In the case of Kelo, the decision allowed for the City of New London to take property using eminent domain and allow for development by a large business. As often happens in economic development, however, the plans for Pfizer to develop a large corporate complex on the property fell through and as of March of this year the property remained undeveloped, grown up in weeds despite the huge costs the case brought to the citizens of New London, including Ms. Kelo herself. The result of the court decision did create an impetus to counter it by local and state statutes in many parts of the country, but the message it sent was frightening. And with so many things done by government today on behalf of lobbyists and special interests, small private interests need to be ever vigilant in demanding the Constitution be upheld.
I write about this because of a situation recently in New Orleans that impacted a couple who bought an old and dilapidated townhouse with plans to turn it into a modern townhouse they could rent or sell. And it was at this point that the City of New Orleans made a huge mistake which they still haven't admitted or corrected, resulting in David and Lourdes Garrett needing to take the city to court. This is a story that can't be made up, yet it's just another small example of why I say private property rights are so tenuous.
Not long after the purchase was completed and recorded, the city sent a bulldozer to the property and demolished it. The Garretts learned of what happened when they went to check the property and were shocked. They reported the matter to the city and then, within a few days, they received a bill for nearly eleven thousand dollars for the demolition. But it even gets much worse.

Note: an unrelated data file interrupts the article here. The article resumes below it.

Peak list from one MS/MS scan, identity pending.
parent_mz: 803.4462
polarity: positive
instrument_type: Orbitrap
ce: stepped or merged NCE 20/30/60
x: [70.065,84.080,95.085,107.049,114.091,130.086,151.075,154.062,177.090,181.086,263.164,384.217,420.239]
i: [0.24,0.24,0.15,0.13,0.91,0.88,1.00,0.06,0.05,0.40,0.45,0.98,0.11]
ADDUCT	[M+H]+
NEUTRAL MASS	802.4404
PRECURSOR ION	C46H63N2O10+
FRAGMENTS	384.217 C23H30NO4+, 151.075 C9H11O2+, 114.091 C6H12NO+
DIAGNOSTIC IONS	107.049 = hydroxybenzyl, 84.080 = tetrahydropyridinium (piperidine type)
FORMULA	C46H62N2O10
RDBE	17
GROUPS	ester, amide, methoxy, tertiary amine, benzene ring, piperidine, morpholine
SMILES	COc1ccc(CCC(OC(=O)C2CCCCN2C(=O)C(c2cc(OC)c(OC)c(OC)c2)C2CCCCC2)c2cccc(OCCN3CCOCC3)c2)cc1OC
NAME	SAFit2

It seems that New Orleans was the landowner of record of the property from 1998 to 2015 when they sold it to the Garretts, so if they had conducted due process before the demolition they would have realized it wasn't abandoned. Not only that but when the Garretts bought the property, the sale did not include a defects or danger clause. Additionally, the city sent the required notice of pending demolition to a previous owner from the early 1990s; the Garretts were never notified and they were given no opportunity to respond prior to the building being leveled.
The city is clearly in the wrong yet they still refused to budge and now the Pacific Legal Foundation (PCF) has requested that the Fifth Circuit Court of Appeals rule on it. Prior to the current action, a lower federal court referred the Garretts to state courts, yet Louisiana courts have a terrible track record on such cases, hence the submission to the higher court. The city is fighting the action saying that the Garretts have no right to circumvent the legal system. PCF says they certainly do if the Garretts are to receive justice. Hopefully, the fifth circuit will agree.
This is just another example of how private property rights are abused routinely and the Kelo decision played a big part in setting that standard. Whether it's at the local, state or federal level, the problem is a large one. And now that the New World Order has stuck it's swollen head into sovereign nation issues, there is rapidly becoming no limit to the reach of government. That's the reason why I wrote Thou Shall Not Take Our Land. It's time for us all to be awake and if a fictional example helps with that goal, so much the better.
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